80.9 F
Spring Hill
Thursday, July 11, 2024
HomeAt Home & BeyondOnce in a blue moon: August will have two full moons

Once in a blue moon: August will have two full moons

- Advertisement -

“Once in a blue moon.” We’ve all probably all heard that expression. It refers to something that’s seldom seen or that rarely happens. Maybe someone visits you only once in a blue moon!

This August, we’ll have two full moons within the same calendar month. That doesn’t happen too often— only once every 33 months. The second full moon on August 30th is called a Blue Full Moon.

Meanwhile, the first full moon of August is called a Sturgeon Full Moon. It appears full on Tuesday, August 1st. Native Americans named it after a large bony fish of the Great Lakes Region, the largest fish in North America. Sturgeons are huge! They can measure 7 to 16 feet long and weigh 200 to 800 lbs. Amazingly, in Russia back in 1827, the largest sturgeon on record, a beluga female, weighed in at 3,463 lbs!

Not only does August have two full moons, but they’re both super moons. They both occur when the moon is at perigee, or the closest orbit to Earth. However, one super moon outshines the other. August 30th’s Blue Full Moon, at 221,942 miles away, is considered our brightest and closest moon in all of 2023!

- Advertisement -

Have you ever seen a white halo around the moon? It’s really an optical illusion that can happen if the conditions are just right. It’s caused by tiny ice crystals high in the Earth’s atmosphere, often made visible by wispy cirrus clouds. The ice crystals refract moonlight at a 22-degree angle, and create a stunning whitish halo. It’s always a perfect 22-degree radius encircling the moon. In folklore, a lunar halo was believed to be a sign of unsettled weather ahead. It was also thought to mean good luck or a message from the spirits.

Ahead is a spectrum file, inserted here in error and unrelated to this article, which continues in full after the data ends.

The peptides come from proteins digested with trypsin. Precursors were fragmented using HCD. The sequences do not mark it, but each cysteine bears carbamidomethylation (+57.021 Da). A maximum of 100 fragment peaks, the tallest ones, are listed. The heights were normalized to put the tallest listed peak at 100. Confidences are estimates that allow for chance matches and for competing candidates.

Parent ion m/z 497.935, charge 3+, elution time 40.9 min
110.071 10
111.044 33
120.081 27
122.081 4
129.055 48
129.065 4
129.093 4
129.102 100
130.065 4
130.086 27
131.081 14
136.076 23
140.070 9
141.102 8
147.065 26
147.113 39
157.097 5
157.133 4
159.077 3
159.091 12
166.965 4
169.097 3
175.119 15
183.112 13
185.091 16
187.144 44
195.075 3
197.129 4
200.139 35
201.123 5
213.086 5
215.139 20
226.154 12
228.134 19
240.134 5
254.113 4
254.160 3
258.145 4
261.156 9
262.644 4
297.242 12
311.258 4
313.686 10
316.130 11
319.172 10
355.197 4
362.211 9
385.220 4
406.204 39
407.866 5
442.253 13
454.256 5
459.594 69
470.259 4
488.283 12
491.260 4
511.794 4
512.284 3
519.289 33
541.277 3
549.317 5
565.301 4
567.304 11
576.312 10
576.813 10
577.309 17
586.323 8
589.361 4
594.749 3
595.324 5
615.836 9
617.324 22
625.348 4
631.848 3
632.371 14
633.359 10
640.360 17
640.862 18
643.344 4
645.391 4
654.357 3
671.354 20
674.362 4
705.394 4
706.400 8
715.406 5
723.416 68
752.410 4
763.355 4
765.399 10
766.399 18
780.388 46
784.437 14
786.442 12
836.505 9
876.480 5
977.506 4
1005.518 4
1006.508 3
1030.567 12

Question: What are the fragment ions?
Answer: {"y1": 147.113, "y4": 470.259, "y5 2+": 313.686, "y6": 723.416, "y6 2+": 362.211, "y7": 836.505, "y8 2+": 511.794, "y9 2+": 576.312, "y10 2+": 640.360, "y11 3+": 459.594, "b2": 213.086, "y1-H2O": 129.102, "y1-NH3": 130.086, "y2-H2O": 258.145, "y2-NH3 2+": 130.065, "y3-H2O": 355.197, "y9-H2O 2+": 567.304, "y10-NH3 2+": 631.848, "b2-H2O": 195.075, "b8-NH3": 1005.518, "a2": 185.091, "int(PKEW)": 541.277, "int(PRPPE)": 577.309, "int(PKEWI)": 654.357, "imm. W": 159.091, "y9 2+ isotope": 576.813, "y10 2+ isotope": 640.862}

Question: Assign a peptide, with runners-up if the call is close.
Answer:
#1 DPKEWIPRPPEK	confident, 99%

Do you notice sometimes that the moon is orange or yellow? This usually happens when it’s low on the horizon. We’re viewing the moon through more of the Earth’s atmosphere near ground level compared to when it’s high in the sky. Thick airborne particles send certain colors of light to our eyes and scatter others. They scatter shorter wavelengths, such as blue, and keep longer wavelengths, such as the orange and red ones. That gives our moon an orange glow. It also gives us our fantastic sunset colors. Many things, such as pollution, dust, or smoke, can contribute to the amount of color we see reflected back.

We often think of the moon as this white or silver looking object in the sky. In reality the moon’s surface is more of an off-white or brown-gray color. Samples of moon rock brought back from space were actually dark gray.

Did you know there is such a thing as a Black Moon? It’s Blue Moon’s opposite. It’s a new moon term, fittingly named “black,” as the new moon’s phase is invisible to us. The Black Moon refers to an “extra” new moon. We expect 12 new moons per year. Typically, we have one new moon per month, or three new moons each season. Well, every 33 months, we have one more.

The third new moon out of four within a season is called a Black Moon. We had one on May 19. It came after the new moons on March 21 and April 20 and before one on June 18—all were in spring. We won’t see a Black Moon again until December 30, 2024.

Poor February, though, our shortest month, gets left out from time to time. Our moon cycles around every 29.5 days. Sadly, February has just 28 days and 29 during Leap Year. It won’t have a new moon at all in 2033. And it won’t have a full moon at all in 2037. And February will never, ever be treated to a Blue Full Moon!

- Advertisment -

Subscribe to our newsletter

To be updated with all the latest news, offers and special announcements.

You can unsubscribe at any time by clicking the link in the footer of our emails. For information about our privacy practices, please visit our website.
We use Mailchimp as our marketing platform. By clicking to subscribe, you acknowledge that your information will be transferred to Mailchimp for processing.

Most Popular